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Indigenous ‘expert’ who advised book burnings at Catholic schools in Canada is not indigenous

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Indigenous ‘expert’ who advised book burnings at Catholic schools in Canada is not indigenous

Newsroom (08-10-2021 Gaudium Press) – Following up on our story Tintin is condemned by the Catholic School Board of Canada, further investigations revealed that Suzy Kies does not have Indian status under Canadian federal law.

Lyne Cossette, a spokesperson for the school board in southwest Ontario, told the Toronto Sun, “We were not aware that Suzy Kies does not have Indian status under (federal law) and sincerely believed that we had the opportunity to work with an experienced Indigenous knowledge keeper,”

“These revelations have prompted us to rethink our library review process,” Cossette said. “As such, we are pausing the entire Giving Back to Mother Earth project and reviewing how to move forward with regard to the reconciliation efforts that were at the heart of this endeavor.”

Cosette said the school board had believed Kies’ claims to be “an Indigenous woman from the Wbanaki Confederacy and the Turtle Clan.” Others had made assurances that she was of indigenous descent.

Suzy Kies, a resident of the Barrie area north of Toronto, is an advocate for indigenous Canadians. In 2017 she became co-chair of the Indigenous peoples’ commission in the Liberal Party of Canada, which has held control of the House of Commons since 2015. The announcement of her appointment noted her claims of indigenous ancestry, specifically naming several indigenous bands.

Reporters could not confirm Kies’ claims of indigenous ancestry through consulting both civil records and the Abenaki Council of Odanak, which could not find her on its member list. Kies’ father was born in Luxembourg and her mother is of French ancestry. Genealogy expert Dominique Ritchot told Radio-Canada that Kies has no indigenous ancestor “for at least seven generations.”

The school board’s review of library books was conducted by school board members and Native advisors. Kies presented herself as an indigenous “Knowledge keeper” whose memory of oral history was more reliable than written records. In remarks reported by Radio-Canada, she objected to “stories written by Europeans, from a Eurocentric perspective and not by Indigenous people.”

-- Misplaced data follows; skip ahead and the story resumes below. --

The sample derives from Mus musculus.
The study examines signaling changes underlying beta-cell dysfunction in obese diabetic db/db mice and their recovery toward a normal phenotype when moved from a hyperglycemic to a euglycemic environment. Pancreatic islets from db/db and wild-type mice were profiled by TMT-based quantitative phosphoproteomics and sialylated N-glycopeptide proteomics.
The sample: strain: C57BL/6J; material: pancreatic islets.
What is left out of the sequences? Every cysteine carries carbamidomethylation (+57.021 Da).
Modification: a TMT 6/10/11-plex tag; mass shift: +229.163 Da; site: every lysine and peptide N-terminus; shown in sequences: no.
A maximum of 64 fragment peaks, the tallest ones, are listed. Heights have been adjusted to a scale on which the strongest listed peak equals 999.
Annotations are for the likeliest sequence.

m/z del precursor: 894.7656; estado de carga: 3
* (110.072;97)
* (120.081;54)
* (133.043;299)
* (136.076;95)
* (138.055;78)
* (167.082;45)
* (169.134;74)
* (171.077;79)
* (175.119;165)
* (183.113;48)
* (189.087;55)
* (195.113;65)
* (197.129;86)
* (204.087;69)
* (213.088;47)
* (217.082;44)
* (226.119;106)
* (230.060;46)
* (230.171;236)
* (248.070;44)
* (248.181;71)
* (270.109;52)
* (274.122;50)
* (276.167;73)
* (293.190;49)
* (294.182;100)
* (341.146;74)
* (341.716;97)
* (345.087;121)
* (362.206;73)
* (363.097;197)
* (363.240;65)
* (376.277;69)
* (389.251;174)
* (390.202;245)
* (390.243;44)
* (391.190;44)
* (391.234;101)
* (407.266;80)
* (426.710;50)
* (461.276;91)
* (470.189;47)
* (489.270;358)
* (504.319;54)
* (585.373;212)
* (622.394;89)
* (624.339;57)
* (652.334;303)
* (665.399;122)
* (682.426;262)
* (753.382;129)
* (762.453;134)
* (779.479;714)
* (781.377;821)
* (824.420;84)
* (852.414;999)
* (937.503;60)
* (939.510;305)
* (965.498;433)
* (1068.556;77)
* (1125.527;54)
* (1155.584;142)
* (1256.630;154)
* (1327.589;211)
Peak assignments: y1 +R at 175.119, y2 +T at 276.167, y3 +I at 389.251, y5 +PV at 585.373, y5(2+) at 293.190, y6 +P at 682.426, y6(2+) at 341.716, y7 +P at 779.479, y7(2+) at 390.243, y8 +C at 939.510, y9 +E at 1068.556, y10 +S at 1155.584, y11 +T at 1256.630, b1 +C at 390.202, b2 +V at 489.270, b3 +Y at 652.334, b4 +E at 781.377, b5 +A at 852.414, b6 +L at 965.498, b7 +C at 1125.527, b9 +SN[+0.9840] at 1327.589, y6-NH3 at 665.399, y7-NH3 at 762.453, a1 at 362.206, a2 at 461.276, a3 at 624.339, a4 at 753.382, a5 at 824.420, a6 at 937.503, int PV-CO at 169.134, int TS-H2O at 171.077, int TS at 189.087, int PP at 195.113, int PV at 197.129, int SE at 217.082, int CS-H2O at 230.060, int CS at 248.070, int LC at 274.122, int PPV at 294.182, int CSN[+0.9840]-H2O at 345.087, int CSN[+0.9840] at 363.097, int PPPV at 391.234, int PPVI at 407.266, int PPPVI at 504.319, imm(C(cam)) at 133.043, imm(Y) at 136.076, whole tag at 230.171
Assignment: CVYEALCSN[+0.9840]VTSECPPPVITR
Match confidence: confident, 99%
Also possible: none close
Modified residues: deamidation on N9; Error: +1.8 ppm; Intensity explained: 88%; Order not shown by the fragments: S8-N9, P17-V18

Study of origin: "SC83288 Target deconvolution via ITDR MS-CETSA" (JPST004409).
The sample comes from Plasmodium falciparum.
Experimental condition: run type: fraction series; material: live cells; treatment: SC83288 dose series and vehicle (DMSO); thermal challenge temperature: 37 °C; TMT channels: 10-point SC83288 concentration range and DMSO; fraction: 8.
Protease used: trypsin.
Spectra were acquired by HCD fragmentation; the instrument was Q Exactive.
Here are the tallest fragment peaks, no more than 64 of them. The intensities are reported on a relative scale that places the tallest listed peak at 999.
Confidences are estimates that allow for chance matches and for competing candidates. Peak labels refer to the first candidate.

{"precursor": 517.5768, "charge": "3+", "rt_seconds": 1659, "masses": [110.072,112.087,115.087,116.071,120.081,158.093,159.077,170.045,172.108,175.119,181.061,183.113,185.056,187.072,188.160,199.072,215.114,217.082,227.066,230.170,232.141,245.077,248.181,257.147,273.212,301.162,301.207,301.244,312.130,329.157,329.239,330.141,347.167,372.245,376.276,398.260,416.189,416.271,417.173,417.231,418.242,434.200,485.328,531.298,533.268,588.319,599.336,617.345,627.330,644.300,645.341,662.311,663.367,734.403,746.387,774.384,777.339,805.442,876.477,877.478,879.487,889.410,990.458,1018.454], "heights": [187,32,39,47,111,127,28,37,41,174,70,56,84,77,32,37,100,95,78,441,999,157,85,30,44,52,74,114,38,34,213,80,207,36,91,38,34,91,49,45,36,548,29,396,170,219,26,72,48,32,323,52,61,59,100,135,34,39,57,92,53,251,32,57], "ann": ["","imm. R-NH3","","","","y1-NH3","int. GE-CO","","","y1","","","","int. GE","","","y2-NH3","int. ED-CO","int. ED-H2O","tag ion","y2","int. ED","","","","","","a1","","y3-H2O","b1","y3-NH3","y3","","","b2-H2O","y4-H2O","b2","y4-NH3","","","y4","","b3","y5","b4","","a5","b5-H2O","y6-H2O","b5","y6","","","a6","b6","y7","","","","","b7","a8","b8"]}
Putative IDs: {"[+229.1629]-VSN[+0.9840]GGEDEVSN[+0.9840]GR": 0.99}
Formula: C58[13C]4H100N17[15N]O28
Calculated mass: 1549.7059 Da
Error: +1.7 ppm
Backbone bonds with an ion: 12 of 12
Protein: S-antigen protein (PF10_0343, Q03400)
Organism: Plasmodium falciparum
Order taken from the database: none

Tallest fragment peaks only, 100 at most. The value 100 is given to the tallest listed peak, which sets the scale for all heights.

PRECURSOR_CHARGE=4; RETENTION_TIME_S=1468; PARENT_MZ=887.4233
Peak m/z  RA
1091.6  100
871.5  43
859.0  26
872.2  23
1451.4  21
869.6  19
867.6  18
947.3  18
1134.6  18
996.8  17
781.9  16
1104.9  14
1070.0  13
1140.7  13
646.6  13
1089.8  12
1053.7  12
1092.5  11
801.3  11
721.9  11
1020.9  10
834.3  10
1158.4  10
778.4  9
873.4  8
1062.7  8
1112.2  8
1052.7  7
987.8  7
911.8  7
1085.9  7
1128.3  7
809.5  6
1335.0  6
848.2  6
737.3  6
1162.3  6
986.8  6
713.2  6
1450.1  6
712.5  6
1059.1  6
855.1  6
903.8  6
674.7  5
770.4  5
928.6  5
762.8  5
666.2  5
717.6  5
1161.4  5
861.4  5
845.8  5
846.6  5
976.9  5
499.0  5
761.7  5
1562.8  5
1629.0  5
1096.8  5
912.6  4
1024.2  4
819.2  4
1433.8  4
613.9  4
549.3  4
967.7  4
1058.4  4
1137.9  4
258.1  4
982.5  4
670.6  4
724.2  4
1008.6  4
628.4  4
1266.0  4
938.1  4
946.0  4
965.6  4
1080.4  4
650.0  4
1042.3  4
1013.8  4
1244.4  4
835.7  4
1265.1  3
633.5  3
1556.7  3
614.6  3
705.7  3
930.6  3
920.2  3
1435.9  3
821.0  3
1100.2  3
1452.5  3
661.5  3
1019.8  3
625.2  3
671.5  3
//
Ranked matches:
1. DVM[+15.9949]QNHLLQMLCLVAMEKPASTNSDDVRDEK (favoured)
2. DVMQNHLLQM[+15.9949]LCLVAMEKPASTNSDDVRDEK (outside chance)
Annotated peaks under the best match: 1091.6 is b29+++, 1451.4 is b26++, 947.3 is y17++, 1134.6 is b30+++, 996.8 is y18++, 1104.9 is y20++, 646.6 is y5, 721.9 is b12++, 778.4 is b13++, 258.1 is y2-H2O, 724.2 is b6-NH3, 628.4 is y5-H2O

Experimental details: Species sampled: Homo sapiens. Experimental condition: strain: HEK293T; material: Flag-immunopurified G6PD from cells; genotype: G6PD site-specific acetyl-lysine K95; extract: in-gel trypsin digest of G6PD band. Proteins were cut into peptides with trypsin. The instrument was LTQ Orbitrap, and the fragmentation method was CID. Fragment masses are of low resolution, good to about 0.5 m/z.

The school board project aimed to hold a reconciliation ceremony which burned books in 30 schools and then use the ashes as fertilizer for a tree. The Ontario Ministry of Education was involved in the ceremony project but not in deciding which books were selected.

The project was postponed by the Covid-19 pandemic. Only about 30 of these books were burned in a purported effort to promote reconciliation and education. The ashes were used as fertilizer for a tree.

Jacques Thériault-Watso, an elected leader with the Council of Abenakis of Odanak band, criticized Kies as  “another person who played on the fact that there are few Aboriginals in the political and institutional world.”

Marcel Levasseu, a Quebec comic book author, was among those whose books were withdrawn. His comic book series LaFleche, set centuries ago in New France, makes fun of the relationship among Aboriginal peoples, the French, and English soldiers.  Levasseu said the school board’s action made him question whether to continue work on the fourth entry for LaFleche.

“In 10 years, I have gone from almost an award winner to a banned author,” he lamented, according to Radio Canada. “Realizing that it can be so fragile, that it can become an object of shame overnight… Do I want to keep fighting?”

Jean-Claude Larocque, co-author of the removed title Le Fils des Hurons, said the authors were “very rigorous in our research” for the book, a biography of the explorer Étienne Brûlé.

There have also been prominent people who have made false claims of indigenous ancestry, to the point of alleged fraud. In May 2021, the New York Times reported on American academic Andrea Smith, who without evidence claimed to be of Cherokee ancestry and presented herself as such in books, on academic panels, and in Native American activism. She had no identifiable Native American family links. Other academics, activists and political leaders have wrongly or falsely claimed indigenous ancestry.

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